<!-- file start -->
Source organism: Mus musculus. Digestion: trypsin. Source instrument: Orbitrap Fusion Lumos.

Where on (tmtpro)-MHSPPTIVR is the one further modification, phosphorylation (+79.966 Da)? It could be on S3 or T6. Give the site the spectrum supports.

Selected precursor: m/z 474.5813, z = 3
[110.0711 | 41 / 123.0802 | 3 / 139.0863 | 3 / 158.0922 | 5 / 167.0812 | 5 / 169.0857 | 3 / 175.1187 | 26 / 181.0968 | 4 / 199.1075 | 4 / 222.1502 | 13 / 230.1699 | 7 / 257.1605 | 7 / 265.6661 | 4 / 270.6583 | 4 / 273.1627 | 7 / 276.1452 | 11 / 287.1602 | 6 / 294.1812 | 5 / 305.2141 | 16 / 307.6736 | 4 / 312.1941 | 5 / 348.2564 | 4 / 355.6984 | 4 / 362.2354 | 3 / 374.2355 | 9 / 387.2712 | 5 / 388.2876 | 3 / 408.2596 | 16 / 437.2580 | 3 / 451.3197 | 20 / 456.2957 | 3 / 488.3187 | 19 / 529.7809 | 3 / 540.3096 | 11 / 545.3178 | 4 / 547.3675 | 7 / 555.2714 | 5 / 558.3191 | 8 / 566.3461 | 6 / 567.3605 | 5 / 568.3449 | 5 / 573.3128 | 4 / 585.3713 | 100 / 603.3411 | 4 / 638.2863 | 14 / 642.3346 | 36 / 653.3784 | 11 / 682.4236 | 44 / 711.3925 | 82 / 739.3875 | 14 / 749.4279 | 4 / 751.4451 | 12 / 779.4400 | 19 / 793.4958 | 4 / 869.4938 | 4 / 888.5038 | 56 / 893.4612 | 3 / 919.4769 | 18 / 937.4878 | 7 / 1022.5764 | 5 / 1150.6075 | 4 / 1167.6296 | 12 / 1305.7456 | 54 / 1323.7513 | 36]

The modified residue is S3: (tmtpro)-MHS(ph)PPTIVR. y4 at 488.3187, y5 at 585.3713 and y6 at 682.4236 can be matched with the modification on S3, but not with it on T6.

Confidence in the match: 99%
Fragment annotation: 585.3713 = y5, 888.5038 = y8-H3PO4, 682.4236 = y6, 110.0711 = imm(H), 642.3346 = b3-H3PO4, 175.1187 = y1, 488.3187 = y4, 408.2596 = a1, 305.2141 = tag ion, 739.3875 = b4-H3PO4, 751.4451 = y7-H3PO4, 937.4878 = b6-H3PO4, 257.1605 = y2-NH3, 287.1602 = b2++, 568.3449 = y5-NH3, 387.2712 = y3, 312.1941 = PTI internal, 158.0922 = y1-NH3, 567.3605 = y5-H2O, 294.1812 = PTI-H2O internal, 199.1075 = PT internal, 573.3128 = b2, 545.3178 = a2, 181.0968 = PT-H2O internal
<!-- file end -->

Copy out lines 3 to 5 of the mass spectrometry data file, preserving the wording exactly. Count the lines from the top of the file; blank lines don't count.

Selected precursor: m/z 474.5813, z = 3
[110.0711 | 41 / 123.0802 | 3 / 139.0863 | 3 / 158.0922 | 5 / 167.0812 | 5 / 169.0857 | 3 / 175.1187 | 26 / 181.0968 | 4 / 199.1075 | 4 / 222.1502 | 13 / 230.1699 | 7 / 257.1605 | 7 / 265.6661 | 4 / 270.6583 | 4 / 273.1627 | 7 / 276.1452 | 11 / 287.1602 | 6 / 294.1812 | 5 / 305.2141 | 16 / 307.6736 | 4 / 312.1941 | 5 / 348.2564 | 4 / 355.6984 | 4 / 362.2354 | 3 / 374.2355 | 9 / 387.2712 | 5 / 388.2876 | 3 / 408.2596 | 16 / 437.2580 | 3 / 451.3197 | 20 / 456.2957 | 3 / 488.3187 | 19 / 529.7809 | 3 / 540.3096 | 11 / 545.3178 | 4 / 547.3675 | 7 / 555.2714 | 5 / 558.3191 | 8 / 566.3461 | 6 / 567.3605 | 5 / 568.3449 | 5 / 573.3128 | 4 / 585.3713 | 100 / 603.3411 | 4 / 638.2863 | 14 / 642.3346 | 36 / 653.3784 | 11 / 682.4236 | 44 / 711.3925 | 82 / 739.3875 | 14 / 749.4279 | 4 / 751.4451 | 12 / 779.4400 | 19 / 793.4958 | 4 / 869.4938 | 4 / 888.5038 | 56 / 893.4612 | 3 / 919.4769 | 18 / 937.4878 | 7 / 1022.5764 | 5 / 1150.6075 | 4 / 1167.6296 | 12 / 1305.7456 | 54 / 1323.7513 | 36]

The modified residue is S3: (tmtpro)-MHS(ph)PPTIVR. y4 at 488.3187, y5 at 585.3713 and y6 at 682.4236 can be matched with the modification on S3, but not with it on T6.